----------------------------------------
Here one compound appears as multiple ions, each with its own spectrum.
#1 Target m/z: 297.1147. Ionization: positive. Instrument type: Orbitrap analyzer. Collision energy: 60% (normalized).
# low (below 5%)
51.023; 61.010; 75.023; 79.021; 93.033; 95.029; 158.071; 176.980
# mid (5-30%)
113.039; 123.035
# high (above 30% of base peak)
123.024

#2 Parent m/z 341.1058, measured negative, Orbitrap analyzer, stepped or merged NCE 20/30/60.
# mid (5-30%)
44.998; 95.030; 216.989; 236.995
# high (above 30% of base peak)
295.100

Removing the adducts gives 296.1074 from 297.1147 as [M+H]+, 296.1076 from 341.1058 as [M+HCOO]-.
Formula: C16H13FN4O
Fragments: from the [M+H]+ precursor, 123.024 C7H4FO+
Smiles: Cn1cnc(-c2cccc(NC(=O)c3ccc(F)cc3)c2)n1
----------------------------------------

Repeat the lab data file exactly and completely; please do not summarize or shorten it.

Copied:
Here one compound appears as multiple ions, each with its own spectrum.
#1 Target m/z: 297.1147. Ionization: positive. Instrument type: Orbitrap analyzer. Collision energy: 60% (normalized).
# low (below 5%)
51.023; 61.010; 75.023; 79.021; 93.033; 95.029; 158.071; 176.980
# mid (5-30%)
113.039; 123.035
# high (above 30% of base peak)
123.024

#2 Parent m/z 341.1058, measured negative, Orbitrap analyzer, stepped or merged NCE 20/30/60.
# mid (5-30%)
44.998; 95.030; 216.989; 236.995
# high (above 30% of base peak)
295.100

Removing the adducts gives 296.1074 from 297.1147 as [M+H]+, 296.1076 from 341.1058 as [M+HCOO]-.
Formula: C16H13FN4O
Fragments: from the [M+H]+ precursor, 123.024 C7H4FO+
Smiles: Cn1cnc(-c2cccc(NC(=O)c3ccc(F)cc3)c2)n1